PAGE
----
Property tax caps might be giving homeowners relief, but they are forcing some school districts to fall out of compliance with state bus replacement rules and to contemplate scrapping student transportation altogether.
Officials from Fort Wayne Community Schools, which operates about 350 buses traveling a total of 3.6 million miles a year, said they are feeling the pain as taxpayers within the city quickly hit the caps, and funding is sliced for public school budgets.
As revenue continues to decline, the district must maintain transportation services and keep up with replacing dozens of buses each year.
Other local districts say no school corporation is unscathed by the tax-cap laws, and at least one – Northwest Allen County Schools – has publicly discussed what parents and students might face if things don't improve – the loss of transportation entirely.
Indiana property tax caps were amended into the Indiana Constitution after being approved by Hoosier voters in November 2010.
The caps limit property tax bills to 1 percent of the assessed value of homes, 2 percent for farms and rental properties and 3 percent for businesses – saving homeowners money on taxes but creating challenges for taxing bodies, including school districts that depend on the revenue.
Rural school districts are more likely to have taxpayers who have not yet reached the tax cap, meaning the full amount charged by the district and other taxing bodies is paid by the taxpayer.
School districts in urban areas, where there are more taxing bodies, such as cities, are more likely to have taxpayers at or over the tax cap, so no matter what the district charges in taxes, it collects a smaller amount.
"When you consider the districts around us, you see that ours is the highest, which means we have the greatest potential that people will hit the cap quicker," FWCS Chief Financial Officer Kathy Friend said.
Districts use the revenue from taxes collected for two funds that provide bus rides for students: the transportation and bus replacement funds.
The transportation fund covers day-to-day operating expenses, and the bus replacement fund is used to replace school buses.
In recent years, Northwest Allen County Schools and Southwest Allen County Schools each has submitted and been approved for an increase to the property tax levy.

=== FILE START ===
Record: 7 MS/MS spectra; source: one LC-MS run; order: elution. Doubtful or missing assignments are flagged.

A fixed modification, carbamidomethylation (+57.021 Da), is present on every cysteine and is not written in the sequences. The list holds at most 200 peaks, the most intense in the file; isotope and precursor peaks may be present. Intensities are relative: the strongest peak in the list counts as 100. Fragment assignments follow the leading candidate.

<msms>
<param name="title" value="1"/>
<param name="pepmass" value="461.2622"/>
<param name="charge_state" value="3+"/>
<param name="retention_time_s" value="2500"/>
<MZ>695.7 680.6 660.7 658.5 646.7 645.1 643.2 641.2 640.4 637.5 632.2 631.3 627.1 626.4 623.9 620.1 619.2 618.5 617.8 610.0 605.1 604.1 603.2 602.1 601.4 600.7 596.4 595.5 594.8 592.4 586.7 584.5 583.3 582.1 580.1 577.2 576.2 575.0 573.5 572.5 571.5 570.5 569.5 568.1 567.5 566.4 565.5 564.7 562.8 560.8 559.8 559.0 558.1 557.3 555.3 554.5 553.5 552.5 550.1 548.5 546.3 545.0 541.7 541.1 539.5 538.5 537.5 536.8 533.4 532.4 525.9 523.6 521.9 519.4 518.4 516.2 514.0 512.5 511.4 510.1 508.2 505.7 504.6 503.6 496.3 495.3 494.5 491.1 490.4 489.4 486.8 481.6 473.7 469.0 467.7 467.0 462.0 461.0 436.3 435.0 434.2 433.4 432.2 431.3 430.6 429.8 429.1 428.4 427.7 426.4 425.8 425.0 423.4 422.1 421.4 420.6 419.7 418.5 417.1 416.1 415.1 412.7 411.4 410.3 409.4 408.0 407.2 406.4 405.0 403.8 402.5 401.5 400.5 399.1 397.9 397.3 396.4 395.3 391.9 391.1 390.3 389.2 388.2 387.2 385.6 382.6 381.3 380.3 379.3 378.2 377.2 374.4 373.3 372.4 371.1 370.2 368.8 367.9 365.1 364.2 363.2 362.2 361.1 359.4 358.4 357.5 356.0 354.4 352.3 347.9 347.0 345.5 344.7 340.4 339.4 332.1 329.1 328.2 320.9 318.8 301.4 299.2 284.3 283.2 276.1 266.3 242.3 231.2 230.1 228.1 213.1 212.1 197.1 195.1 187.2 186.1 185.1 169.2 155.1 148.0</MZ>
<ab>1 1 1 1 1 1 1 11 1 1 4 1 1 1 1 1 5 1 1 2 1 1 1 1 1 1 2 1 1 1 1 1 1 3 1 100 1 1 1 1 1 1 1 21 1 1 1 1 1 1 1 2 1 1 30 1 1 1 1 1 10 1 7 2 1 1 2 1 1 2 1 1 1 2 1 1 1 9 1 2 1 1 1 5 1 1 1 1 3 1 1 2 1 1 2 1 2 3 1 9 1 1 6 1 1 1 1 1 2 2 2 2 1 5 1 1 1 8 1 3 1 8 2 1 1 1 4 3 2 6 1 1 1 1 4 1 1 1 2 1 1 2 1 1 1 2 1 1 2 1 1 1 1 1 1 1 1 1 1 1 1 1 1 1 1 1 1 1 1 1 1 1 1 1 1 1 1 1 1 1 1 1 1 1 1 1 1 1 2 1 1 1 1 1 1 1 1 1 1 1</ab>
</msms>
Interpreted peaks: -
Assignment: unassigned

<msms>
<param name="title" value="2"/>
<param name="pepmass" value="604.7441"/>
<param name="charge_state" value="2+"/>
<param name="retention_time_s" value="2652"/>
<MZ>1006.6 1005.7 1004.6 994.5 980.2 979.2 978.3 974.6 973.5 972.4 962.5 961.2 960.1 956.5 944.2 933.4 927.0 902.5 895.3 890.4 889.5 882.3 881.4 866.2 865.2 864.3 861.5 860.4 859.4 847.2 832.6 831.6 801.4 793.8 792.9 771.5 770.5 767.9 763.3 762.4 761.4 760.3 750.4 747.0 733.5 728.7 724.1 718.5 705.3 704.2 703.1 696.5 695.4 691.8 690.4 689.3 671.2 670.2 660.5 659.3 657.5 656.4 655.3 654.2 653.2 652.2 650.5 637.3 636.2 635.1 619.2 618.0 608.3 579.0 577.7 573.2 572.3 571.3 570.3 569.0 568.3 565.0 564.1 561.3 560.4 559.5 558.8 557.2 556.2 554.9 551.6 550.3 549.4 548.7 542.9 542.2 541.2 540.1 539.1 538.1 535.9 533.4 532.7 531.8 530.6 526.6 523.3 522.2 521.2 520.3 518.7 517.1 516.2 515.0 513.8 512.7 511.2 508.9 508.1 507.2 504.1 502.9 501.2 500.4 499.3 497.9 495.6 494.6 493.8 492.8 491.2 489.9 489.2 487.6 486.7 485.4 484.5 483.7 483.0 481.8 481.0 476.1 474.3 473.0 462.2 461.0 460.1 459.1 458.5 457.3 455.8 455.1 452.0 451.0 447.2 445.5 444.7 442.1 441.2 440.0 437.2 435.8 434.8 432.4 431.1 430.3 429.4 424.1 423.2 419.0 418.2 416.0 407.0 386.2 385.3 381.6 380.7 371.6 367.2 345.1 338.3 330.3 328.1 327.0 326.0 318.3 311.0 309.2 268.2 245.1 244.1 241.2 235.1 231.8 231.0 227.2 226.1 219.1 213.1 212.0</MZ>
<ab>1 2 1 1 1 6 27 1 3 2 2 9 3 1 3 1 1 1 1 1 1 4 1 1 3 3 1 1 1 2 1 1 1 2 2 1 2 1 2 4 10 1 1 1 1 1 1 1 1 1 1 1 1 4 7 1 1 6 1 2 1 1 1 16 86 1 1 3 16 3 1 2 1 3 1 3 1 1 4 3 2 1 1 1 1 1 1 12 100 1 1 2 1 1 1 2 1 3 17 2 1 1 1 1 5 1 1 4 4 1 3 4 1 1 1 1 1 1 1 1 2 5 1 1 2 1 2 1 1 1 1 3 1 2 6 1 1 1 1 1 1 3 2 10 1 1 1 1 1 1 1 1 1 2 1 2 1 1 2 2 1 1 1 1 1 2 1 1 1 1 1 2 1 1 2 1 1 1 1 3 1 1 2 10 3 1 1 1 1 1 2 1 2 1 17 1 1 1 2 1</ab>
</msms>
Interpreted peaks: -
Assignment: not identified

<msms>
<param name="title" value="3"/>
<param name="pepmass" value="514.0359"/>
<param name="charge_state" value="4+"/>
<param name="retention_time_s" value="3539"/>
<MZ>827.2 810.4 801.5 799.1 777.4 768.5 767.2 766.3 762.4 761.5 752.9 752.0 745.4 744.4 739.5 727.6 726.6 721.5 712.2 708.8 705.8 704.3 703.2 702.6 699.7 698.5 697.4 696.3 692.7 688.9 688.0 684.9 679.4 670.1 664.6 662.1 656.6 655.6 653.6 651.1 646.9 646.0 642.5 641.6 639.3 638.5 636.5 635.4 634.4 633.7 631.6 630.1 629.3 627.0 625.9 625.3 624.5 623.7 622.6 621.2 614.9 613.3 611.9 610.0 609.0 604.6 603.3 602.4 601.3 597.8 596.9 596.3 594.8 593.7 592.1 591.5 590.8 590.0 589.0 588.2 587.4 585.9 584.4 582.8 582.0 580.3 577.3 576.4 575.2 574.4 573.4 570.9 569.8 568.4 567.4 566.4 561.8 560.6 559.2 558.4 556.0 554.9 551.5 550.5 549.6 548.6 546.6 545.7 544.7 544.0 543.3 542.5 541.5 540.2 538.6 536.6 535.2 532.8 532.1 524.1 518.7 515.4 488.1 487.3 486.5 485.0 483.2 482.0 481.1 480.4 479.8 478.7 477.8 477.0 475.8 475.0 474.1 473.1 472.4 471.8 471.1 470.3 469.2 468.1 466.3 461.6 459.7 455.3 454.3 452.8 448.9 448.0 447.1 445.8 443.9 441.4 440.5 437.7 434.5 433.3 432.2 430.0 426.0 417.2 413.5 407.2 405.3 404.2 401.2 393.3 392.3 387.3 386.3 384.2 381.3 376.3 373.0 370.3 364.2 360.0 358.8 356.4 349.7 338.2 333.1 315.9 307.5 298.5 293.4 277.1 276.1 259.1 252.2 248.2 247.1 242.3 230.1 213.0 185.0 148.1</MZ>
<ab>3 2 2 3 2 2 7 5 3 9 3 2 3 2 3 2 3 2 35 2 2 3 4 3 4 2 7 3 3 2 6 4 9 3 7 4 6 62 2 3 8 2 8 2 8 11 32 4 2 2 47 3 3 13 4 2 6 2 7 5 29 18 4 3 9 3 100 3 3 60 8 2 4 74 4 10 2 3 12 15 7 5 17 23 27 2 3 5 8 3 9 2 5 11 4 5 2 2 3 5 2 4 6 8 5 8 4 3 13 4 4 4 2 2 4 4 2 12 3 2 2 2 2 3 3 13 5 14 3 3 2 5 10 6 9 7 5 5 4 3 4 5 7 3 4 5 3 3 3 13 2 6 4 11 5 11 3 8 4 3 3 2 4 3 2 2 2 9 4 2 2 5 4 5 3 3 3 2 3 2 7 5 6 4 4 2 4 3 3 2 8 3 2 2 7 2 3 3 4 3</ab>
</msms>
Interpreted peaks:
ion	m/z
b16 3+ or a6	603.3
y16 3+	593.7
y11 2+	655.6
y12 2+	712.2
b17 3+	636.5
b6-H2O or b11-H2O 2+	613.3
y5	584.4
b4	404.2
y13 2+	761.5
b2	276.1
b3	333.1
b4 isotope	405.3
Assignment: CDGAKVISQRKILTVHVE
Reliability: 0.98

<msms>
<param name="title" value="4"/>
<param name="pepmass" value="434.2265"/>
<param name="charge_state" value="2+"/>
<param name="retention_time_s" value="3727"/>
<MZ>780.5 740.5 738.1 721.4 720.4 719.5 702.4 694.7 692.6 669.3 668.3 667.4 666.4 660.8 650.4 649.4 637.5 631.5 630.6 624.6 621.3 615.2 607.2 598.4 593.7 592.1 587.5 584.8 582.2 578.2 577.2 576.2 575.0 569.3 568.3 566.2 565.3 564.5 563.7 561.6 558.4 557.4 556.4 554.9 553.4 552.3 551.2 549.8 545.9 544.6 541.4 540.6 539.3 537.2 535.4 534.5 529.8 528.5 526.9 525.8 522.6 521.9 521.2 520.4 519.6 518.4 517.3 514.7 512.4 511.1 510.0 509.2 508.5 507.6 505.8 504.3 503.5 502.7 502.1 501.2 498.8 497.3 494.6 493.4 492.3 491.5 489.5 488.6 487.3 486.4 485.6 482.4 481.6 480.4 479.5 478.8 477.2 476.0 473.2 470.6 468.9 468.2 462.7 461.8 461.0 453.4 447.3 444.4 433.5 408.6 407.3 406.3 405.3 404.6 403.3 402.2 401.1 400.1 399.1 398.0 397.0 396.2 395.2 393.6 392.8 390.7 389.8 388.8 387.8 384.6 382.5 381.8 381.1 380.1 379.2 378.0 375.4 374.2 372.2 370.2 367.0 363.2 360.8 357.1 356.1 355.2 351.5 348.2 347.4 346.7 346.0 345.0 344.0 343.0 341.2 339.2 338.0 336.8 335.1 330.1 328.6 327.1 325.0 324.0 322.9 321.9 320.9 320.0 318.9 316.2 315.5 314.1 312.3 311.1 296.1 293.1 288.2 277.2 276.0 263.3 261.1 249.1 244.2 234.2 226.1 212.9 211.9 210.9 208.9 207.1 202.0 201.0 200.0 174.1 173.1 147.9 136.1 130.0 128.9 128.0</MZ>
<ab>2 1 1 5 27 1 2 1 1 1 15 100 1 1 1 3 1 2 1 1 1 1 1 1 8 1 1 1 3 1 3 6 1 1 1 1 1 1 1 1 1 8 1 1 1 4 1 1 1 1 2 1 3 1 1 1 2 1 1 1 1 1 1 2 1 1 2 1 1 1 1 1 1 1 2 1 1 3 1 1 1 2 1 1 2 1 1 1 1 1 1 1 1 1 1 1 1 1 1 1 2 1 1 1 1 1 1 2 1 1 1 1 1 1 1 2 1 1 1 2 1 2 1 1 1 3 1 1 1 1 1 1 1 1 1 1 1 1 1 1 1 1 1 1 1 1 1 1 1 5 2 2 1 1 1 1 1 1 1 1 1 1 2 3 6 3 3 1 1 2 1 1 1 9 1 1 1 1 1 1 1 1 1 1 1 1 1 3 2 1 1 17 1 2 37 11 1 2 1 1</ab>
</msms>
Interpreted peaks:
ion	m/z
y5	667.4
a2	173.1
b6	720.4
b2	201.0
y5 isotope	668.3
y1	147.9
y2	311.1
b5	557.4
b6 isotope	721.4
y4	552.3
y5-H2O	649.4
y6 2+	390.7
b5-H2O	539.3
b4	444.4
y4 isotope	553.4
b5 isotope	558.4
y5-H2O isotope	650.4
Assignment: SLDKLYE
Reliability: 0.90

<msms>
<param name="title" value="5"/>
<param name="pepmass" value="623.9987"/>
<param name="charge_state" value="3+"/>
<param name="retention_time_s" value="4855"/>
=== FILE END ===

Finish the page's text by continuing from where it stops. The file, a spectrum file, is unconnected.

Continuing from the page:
Once approved by the Department of Local Government Finance, the process sets a new maximum levy for the districts, allowing them to collect more taxes. SACS was approved in 2009 and NACS in 2012.
The approved levies should help both districts to keep up with the cost of buses and drivers needed to operate those buses in districts that have seen growth in the number of students attending and using school transportation.
As local districts pinch pennies to find a way to afford new buses and maintain those they already own, others around the state have begun the process of suspending services.
Westfield Washington Schools north of Indianapolis and Muncie Community Schools are the only Indiana school districts that have notified the state they will suspend service unless a change is made, according to the state Department of Education.
Districts must contact the Department of Education three years before ending transportation services, education department spokesman Daniel Altman said.
Muncie Community Schools officials decided to suspend transportation services after asking taxpayers to support a referendum that would have raised taxes but allowed the district to continue transportation. The referendum was defeated.
Altman said although only two school districts have announced plans to suspend busing services, many more are considering it.
As Northwest Allen began the budgeting process last fall, officials discussed eliminating transportation services if the tax caps continue to draw thousands of dollars away from the budget.